The government has announced new blue British passports will start to be issued next month following the United Kingdom’s departure from the European Union on 31 January.
This is the first time in more than three decades that we’ll see blue passports at airports.
The new design, which was a much-debated topic during the lead-up to Brexit, starts hitting people’s plastic holiday wallets in March.
The blue passports will continue to be issued alongside the old burgundy ones for the time being, with the government estimating all newly printed passports will be blue by summer.
Guidance from the UK government on the new passports reads: “Blue passports will be phased in over a number of months. If you renew your passport during this initial period, you may be issued with either a blue or a burgundy British passport. You will not be able to choose whether you get a burgundy or a blue passport. All styles of passport will be equally valid for travel.
“All British passports issued from mid-2020 will be blue.”
As well as the change in hue, the new passports will also feature the floral emblems of the constituent parts – for now, at least – of the United Kingdom: Northern Ireland, Scotland, Wales and England.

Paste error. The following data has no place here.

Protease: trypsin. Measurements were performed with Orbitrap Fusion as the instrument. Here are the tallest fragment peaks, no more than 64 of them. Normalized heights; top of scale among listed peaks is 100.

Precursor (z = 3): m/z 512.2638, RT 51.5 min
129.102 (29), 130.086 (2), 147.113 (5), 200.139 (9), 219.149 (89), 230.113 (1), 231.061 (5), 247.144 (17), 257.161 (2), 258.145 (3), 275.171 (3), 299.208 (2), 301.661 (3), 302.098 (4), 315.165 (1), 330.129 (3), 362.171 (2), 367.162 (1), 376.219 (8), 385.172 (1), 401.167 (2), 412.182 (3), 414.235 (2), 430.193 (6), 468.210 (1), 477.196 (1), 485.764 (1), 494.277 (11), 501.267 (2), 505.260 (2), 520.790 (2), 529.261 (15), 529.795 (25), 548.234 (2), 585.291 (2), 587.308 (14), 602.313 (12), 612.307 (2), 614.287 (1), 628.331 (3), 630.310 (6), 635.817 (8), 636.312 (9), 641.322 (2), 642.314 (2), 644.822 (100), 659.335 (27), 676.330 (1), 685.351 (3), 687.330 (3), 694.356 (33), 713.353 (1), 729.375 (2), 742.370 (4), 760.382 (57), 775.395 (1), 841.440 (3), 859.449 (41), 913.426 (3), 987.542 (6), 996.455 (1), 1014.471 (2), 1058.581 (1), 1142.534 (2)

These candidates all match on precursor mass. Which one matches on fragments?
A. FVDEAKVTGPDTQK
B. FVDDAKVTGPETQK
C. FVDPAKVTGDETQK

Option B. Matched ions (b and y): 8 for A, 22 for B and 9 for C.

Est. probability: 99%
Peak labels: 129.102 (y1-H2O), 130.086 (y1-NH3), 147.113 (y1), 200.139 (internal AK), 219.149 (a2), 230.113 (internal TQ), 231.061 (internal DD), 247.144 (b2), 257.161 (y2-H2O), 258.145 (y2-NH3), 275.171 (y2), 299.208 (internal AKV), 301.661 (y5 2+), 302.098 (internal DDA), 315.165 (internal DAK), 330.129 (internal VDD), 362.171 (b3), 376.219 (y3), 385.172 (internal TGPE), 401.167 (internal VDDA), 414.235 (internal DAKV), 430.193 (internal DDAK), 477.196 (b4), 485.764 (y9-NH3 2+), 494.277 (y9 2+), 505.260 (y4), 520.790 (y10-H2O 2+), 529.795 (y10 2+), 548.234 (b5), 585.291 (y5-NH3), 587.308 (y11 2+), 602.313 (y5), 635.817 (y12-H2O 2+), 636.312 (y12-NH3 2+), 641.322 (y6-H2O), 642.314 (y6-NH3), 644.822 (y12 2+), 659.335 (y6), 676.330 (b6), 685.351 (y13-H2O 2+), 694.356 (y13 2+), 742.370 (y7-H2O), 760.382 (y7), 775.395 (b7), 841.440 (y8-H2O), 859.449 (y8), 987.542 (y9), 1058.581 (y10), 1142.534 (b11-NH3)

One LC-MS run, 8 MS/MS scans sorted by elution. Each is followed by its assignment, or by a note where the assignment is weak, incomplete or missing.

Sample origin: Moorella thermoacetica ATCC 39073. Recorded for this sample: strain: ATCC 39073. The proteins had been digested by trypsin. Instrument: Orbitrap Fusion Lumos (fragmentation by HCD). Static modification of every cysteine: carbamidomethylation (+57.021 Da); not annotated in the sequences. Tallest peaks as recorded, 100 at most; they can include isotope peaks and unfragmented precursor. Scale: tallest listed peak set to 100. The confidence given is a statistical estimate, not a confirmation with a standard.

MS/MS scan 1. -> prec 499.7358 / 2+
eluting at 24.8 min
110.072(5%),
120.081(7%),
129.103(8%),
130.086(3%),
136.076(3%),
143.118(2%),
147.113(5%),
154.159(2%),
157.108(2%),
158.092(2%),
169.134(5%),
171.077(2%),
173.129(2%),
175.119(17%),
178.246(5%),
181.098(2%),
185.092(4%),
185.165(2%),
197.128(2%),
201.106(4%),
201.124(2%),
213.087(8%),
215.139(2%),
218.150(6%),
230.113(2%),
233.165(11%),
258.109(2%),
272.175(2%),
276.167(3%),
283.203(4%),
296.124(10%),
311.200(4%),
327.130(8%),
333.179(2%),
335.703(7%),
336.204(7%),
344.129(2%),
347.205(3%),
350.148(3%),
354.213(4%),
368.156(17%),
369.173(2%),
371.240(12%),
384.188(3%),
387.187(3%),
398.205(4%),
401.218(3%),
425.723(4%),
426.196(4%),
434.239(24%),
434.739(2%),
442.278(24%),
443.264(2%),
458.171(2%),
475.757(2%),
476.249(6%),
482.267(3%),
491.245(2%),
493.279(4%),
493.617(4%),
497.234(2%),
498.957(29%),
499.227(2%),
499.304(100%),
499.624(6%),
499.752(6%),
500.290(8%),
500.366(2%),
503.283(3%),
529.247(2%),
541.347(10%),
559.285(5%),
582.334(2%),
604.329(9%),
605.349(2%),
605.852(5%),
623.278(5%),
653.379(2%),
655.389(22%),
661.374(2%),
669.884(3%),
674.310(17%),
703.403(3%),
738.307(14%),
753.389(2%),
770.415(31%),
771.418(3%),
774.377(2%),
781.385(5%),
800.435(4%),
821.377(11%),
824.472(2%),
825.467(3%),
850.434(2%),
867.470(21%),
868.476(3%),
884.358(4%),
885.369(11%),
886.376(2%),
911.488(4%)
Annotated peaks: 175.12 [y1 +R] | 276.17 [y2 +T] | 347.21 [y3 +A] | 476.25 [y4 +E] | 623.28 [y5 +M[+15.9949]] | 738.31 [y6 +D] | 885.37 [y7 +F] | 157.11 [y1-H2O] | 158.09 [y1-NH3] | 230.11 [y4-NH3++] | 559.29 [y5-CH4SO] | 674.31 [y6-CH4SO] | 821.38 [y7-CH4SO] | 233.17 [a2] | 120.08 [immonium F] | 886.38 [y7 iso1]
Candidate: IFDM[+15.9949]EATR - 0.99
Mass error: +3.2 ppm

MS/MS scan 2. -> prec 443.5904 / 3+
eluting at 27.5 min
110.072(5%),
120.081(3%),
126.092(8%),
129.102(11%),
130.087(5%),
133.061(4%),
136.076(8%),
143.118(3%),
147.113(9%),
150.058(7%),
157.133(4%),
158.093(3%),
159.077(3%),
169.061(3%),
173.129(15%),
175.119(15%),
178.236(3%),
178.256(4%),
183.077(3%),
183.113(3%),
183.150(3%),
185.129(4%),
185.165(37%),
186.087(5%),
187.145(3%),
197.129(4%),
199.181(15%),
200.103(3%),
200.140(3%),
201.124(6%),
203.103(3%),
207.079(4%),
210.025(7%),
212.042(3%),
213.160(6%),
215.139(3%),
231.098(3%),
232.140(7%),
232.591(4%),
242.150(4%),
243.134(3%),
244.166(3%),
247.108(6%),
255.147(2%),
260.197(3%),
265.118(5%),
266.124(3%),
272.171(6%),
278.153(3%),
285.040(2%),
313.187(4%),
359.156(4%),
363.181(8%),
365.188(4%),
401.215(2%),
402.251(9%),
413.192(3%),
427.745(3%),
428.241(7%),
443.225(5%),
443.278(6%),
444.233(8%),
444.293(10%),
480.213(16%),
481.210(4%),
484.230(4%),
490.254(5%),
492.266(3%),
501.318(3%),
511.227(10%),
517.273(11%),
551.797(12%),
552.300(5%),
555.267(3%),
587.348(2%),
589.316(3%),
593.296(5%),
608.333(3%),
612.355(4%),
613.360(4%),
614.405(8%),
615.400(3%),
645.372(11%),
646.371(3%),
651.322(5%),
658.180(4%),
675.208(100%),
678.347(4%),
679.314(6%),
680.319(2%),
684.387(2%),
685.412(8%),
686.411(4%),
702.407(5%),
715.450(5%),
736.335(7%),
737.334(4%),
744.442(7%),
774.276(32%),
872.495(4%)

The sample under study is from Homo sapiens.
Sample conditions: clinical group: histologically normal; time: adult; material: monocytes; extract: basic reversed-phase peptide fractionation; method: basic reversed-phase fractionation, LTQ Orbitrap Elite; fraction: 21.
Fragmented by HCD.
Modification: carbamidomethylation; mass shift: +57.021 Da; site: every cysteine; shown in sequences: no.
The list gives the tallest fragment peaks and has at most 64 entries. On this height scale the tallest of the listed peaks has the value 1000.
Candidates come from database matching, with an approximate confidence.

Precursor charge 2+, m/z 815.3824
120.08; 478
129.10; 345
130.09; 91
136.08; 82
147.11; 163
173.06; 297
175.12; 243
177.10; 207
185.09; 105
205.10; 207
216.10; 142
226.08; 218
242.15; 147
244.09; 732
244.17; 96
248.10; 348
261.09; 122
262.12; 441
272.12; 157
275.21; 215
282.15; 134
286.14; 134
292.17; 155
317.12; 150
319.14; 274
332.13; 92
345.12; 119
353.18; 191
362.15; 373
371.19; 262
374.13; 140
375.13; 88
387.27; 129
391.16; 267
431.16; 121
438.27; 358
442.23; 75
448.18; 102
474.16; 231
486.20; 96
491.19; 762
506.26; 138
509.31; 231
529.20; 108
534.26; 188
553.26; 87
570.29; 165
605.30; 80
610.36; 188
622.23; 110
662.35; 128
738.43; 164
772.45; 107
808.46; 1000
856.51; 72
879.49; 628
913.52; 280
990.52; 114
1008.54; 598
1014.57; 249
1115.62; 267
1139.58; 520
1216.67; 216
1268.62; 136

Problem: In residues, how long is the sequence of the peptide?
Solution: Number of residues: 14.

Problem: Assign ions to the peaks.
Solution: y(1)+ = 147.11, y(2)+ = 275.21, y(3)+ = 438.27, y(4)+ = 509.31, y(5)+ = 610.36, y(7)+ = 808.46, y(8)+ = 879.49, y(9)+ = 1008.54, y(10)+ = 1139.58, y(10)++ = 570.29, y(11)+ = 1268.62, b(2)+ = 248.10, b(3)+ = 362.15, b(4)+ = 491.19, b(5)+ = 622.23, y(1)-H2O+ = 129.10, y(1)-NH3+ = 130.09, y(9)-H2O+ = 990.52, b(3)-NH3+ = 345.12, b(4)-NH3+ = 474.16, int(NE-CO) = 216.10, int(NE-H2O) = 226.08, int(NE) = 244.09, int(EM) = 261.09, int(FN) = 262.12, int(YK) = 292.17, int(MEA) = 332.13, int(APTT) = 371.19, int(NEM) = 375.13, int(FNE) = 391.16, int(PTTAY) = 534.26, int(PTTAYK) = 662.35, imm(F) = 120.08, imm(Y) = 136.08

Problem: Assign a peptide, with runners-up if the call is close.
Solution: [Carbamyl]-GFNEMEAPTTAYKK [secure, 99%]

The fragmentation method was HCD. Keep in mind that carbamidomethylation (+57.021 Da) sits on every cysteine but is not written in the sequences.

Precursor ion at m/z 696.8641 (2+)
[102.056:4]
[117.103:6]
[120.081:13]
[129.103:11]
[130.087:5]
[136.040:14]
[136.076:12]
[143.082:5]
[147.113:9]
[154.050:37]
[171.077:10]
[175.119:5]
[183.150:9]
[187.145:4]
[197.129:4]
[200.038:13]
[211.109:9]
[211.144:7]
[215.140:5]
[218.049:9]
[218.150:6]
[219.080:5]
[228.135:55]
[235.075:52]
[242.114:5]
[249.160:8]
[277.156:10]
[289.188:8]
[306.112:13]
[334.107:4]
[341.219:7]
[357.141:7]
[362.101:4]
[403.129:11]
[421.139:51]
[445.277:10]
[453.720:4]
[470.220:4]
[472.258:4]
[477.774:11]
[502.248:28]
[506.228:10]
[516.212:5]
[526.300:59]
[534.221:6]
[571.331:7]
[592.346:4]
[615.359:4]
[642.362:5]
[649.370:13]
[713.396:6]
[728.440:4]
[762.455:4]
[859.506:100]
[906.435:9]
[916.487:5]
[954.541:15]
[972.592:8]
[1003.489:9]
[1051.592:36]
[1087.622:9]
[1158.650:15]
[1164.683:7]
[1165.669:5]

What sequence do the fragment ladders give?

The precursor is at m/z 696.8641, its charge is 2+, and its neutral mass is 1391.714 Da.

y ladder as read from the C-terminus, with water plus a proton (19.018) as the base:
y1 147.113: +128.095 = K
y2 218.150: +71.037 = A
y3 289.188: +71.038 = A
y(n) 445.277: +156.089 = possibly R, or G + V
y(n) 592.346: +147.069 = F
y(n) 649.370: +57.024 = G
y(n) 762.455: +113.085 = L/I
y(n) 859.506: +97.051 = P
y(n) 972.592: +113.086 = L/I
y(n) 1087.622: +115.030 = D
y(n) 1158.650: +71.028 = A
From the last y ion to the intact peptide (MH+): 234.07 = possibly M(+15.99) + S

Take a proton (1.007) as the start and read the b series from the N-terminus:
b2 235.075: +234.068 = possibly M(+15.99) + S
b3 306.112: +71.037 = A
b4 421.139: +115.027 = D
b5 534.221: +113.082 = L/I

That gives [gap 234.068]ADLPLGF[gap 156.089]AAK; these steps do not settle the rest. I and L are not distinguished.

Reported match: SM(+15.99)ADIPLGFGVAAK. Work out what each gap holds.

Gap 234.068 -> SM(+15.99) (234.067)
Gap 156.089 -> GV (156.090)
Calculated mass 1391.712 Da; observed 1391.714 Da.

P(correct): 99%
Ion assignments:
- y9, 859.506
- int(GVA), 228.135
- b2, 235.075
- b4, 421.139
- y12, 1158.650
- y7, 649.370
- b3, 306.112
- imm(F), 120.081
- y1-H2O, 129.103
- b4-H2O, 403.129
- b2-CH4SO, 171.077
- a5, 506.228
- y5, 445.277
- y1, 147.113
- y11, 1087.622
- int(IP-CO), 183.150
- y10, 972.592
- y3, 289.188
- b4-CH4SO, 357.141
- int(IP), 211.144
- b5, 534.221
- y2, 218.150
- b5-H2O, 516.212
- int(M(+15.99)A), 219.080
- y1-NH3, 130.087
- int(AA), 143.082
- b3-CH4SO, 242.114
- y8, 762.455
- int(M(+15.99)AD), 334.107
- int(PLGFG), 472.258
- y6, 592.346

Home Secretary Priti Patel said: “Leaving the European Union gave us a unique opportunity to restore our national identity and forge a new path in the world.”
“By returning to the iconic blue and gold design, the British passport will once again be entwined with our national identity and I cannot wait to travel on one.”
However, much to the chagrin of some, the passports are – in actual fact – made in France by the company Thales.
The Home Office also claims the new documents are the most technologically advanced passports going, and also the greenest in the world.
A Home Office spokesperson said: “The carbon footprint produced through manufacture will be reduced to net zero, through projects such as planting trees.”
They were first issued back in 1921, and continued to be used right up until the UK joined the EU in 1988, which was at the time known as the European Economic Community.
When the designs were standardised, they went out of use.
If you’re sitting on a burgundy passport still, you can use them until they expire, by the way.